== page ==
Watch the video above: Ontario government to review timeline for sprinklers after deadly Quebec fire. Alan Carter reports.
TORONTO – The Ontario government may accelerate the installation of fire sprinklers in seniors homes across the province after a fire in Quebec left 5 people dead and 30 others missing.
“The tragedy in Quebec, I think everyone is saying, ‘Is there something more we should be doing?’ We have brought in regulations that will require sprinklers in all retirement homes and long-term care homes,” Health Minister Deb Mathews said Friday. “There is a phase-in period. And so I think we have to take another look to see if there’s anything we can do to accelerate that.”
The province is rebuilding older long-term care homes. All new homes are required to have sprinklers.
There are currently about 700 retirement homes in Ontario housing approximately 40,000 seniors. Another 76,000 people live in 400 long-term care facilities and other homes for vulnerable residents across the province.
Read More: Search for fire victims resumes in Quebec
In May 2013, the Ontario government made sprinklers mandatory in retirement homes across the province. But they gave them some time to comply.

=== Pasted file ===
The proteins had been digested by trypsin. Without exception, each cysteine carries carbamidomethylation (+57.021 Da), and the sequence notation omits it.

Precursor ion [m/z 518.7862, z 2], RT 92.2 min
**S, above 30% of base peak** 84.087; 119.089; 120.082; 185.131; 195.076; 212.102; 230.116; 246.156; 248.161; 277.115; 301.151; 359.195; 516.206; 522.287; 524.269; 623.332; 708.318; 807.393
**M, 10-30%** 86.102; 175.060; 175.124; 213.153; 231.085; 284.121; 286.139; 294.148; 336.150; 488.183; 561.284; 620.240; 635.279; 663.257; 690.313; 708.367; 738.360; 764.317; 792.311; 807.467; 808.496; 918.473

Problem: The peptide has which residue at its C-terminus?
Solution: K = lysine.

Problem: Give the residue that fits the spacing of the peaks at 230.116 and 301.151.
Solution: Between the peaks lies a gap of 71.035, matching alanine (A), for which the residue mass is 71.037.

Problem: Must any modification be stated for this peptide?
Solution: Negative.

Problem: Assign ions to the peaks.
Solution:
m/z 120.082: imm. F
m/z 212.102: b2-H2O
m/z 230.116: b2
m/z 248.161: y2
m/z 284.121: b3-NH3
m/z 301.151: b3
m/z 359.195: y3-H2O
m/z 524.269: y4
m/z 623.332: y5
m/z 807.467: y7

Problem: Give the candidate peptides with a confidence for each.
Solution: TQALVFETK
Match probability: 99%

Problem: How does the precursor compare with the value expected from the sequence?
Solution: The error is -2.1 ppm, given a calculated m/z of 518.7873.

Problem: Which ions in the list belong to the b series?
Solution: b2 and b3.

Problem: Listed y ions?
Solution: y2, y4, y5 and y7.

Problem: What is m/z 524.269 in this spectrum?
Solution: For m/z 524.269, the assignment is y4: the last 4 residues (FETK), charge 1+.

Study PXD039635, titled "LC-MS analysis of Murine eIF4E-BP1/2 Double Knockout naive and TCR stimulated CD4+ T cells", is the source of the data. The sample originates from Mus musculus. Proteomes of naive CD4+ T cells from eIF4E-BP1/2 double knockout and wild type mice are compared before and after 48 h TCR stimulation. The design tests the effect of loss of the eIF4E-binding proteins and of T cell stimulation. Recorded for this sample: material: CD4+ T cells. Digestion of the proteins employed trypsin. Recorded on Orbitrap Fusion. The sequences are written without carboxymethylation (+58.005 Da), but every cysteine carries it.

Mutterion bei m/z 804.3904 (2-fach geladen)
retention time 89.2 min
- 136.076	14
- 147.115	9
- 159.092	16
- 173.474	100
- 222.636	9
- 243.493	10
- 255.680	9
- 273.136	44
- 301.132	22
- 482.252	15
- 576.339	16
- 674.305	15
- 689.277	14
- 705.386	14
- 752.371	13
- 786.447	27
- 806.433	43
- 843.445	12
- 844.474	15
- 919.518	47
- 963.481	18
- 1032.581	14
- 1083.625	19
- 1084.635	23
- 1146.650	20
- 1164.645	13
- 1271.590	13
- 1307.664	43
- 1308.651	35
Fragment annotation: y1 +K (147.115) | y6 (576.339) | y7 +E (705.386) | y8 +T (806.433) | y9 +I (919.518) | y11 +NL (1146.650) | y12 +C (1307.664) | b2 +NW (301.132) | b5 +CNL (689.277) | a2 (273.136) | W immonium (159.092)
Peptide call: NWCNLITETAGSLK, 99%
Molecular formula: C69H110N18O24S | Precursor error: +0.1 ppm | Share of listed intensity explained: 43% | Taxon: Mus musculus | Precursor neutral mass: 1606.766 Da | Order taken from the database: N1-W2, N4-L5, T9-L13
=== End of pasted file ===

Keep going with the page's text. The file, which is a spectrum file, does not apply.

Private care facilities were given five years to comply while government-owned facilities have until 2025.
That’s not good enough, says NDP MPP Paul Miller. He wants sprinklers in all nursing, long-term care and retirement homes within five years.
“It’s absolutely ridiculous,” he said. “How many people could pass away in the next 10 years in similar situations if it’s not mandatory?” he asked.
Miller is also cynical as to the timing of Matthews’ proposal to move up that deadline. “Well, gee, there’s an election coming,” Miller said. “What do you think?”
Prior to May’s changes in the province’s building codes, only retirement homes built after 1998 had to have sprinklers.
The retirement home is located northeast of Quebec City in the waterfront town of L’isle-Verte went up in flames just after midnight Thursday. As of Friday afternoon, rescue crews were still searching for survivors. Only the newer part of the building was equipped with sprinklers.
With files from The Canadian Press